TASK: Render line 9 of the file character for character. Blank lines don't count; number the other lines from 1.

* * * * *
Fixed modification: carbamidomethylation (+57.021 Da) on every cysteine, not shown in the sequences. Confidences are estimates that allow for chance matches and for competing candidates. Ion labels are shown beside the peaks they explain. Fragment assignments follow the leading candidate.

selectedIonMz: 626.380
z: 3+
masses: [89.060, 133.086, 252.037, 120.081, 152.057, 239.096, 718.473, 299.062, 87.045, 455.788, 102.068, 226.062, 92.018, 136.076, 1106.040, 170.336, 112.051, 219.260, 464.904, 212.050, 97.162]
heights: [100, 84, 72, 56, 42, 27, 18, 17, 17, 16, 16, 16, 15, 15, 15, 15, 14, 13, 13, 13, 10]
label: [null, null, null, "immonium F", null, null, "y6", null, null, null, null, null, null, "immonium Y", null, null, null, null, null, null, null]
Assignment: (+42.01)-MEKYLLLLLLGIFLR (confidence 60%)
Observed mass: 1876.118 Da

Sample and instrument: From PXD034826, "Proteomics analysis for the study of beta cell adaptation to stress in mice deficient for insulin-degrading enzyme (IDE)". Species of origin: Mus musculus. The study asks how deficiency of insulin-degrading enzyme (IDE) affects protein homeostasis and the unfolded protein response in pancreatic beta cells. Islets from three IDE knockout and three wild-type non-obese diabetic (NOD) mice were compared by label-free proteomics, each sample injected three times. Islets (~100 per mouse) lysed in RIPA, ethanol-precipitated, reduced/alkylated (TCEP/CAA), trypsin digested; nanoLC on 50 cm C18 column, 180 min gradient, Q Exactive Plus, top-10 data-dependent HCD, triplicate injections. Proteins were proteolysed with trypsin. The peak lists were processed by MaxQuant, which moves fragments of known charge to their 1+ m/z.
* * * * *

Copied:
Sample and instrument: From PXD034826, "Proteomics analysis for the study of beta cell adaptation to stress in mice deficient for insulin-degrading enzyme (IDE)". Species of origin: Mus musculus. The study asks how deficiency of insulin-degrading enzyme (IDE) affects protein homeostasis and the unfolded protein response in pancreatic beta cells. Islets from three IDE knockout and three wild-type non-obese diabetic (NOD) mice were compared by label-free proteomics, each sample injected three times. Islets (~100 per mouse) lysed in RIPA, ethanol-precipitated, reduced/alkylated (TCEP/CAA), trypsin digested; nanoLC on 50 cm C18 column, 180 min gradient, Q Exactive Plus, top-10 data-dependent HCD, triplicate injections. Proteins were proteolysed with trypsin. The peak lists were processed by MaxQuant, which moves fragments of known charge to their 1+ m/z.